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This is the fourth in our series of articles on the Civil Jury Project’s proposed innovations that can resuscitate the American jury trial. Each week we offer a summary of a different innovation, the legal support for its use, and empirical studies on its popularity. Each innovation has been proposed by academics and practitioners, implemented by state and federal judges, and is not prohibited in most jurisdictions. Most importantly, each innovation addresses the main criticisms leveled at juries — that they are too long, too expensive, too unpredictable — and are designed to make trial by civil jury a more desirable form of dispute resolution.
Innovation Four: Juror-Posed Questions
While we would like to pretend otherwise, most trials are exceedingly boring for all involved. This is doubly true for jurors, who ordinarily must sit quietly as well-paid experts testify on obtuse and confusing subjects, and long-winded attorneys present duplicative evidence ad nauseam. It is understandable when jurors get lost in the weeds and decide cases based not on evidence or argument, but on their initial suspicions. Yet, it need not be this way. One way to combat juror confusion and boredom is to allow jurors to ask witnesses questions.
It works as follows: Before a witness takes the stand, the court provides each juror a piece of paper on which she may write a question. When a witness finishes testifying, but before being excused from the stand, the jurors are told they may submit a written question anonymously to the witness. The bailiff gathers the sheets from every juror and passes them to the judge who scans them to see if any juror has submitted a written question. Every juror submits paper to prevent the parties from knowing which jurors are submitting which questions. The judge shows the questions to the lawyers at the bench. If there is no objection, the lawyer who called the witness asks the question to the witness, and the other lawyer then gets an opportunity to cross.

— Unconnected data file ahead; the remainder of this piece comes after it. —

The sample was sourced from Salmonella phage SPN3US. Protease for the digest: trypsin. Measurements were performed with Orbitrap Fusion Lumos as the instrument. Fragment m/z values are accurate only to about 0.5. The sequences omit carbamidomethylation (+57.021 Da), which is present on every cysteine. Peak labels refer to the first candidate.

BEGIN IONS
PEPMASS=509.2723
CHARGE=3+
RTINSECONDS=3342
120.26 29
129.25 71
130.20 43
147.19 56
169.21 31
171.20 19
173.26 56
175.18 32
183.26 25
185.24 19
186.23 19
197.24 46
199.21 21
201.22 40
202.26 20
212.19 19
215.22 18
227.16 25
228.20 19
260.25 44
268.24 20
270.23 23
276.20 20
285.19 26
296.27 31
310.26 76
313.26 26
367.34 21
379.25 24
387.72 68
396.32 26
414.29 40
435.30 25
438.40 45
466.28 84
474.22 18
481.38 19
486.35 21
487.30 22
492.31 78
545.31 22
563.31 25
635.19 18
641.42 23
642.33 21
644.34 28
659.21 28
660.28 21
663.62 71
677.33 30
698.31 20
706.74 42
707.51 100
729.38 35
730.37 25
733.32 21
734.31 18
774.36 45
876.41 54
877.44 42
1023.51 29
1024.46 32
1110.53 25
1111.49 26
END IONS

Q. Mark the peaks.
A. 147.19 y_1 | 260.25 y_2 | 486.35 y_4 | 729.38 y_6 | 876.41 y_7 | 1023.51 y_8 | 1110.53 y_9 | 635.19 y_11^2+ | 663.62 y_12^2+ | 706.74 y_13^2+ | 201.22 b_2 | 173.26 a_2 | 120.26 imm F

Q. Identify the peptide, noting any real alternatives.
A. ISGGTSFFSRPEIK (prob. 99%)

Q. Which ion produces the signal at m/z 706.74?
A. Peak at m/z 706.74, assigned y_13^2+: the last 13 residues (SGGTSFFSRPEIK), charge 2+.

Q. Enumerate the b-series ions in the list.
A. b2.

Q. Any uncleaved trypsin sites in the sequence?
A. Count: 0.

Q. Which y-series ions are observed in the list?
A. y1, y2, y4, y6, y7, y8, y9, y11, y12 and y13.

In practice, we have found that the jurors have actually attempted their own version of ensuring anonymity. After a trial was over, one juror explained that she sometimes wrote with her non-dominant hand so that the attorneys would not be able to figure out that many questions had come from her. The attorneys were pleased with the questioning because they were able to see where jurors were getting confused, so the trial teams were able to adjust their presentation of the evidence going forward. They also liked involving the jurors more in the nuts-and-bolts of the trial and ensuring that the jurors’ needs were met by the attorneys before deliberations.
No federal evidentiary or court rule prohibits jurors from questioning witnesses, and every federal circuit court to have addressed the practice has held it permissible. The consensus approach is that whether or not jurors may question witnesses should be left up to the trial judge’s discretion, and there must be efforts to maintain juror neutrality. Many states have adopted the same judicial-discretion approach, with some going even further — such as Arizona, Colorado, Indiana and Wyoming — and mandating that jurors be allowed to submit questions of witnesses. Only a small handful of states, specifically Georgia, Minnesota, Mississippi and Nebraska, outright prohibit the practice.
According to the New York State Jury Trial Project in 2005, 74 percent of judges and 50 percent of attorneys in civil trials believed that juror questions helped jurors to better understand evidence presented.
Despite these benefits, many practitioners are skeptical of juror-posed questions. According to a national survey administered by the Civil Jury Project and the American Society of Trial Consultants, many are wary of the practice because of challenges with respect to objections, time and usefulness. They also worry that when juror-posed questions are inadmissible, and thus not asked or answered, it leaves inquisitive jurors spurned and frustrated. When properly conducted by an attentive judge, however, these concerns are easily managed. For instance, the judge might explain why a given question is objectionable. Similarly, the practice may be halted if the parties feel that it is undermining the proceedings. To be sure, the benefits and ease of administration make it worth giving this innovation a try.
Next week, we will present another innovation to make trial by civil jury better: administering substantive questionnaires before voir dire.
Richard Loren Jolly is an attorney and research fellow at the Civil Jury Project.
Roy Futterman, Ph.D. is an adviser to the Civil Jury Project. He is a jury consultant, clinical psychologist and director at DOAR, Inc., as well as a columnist for Law360.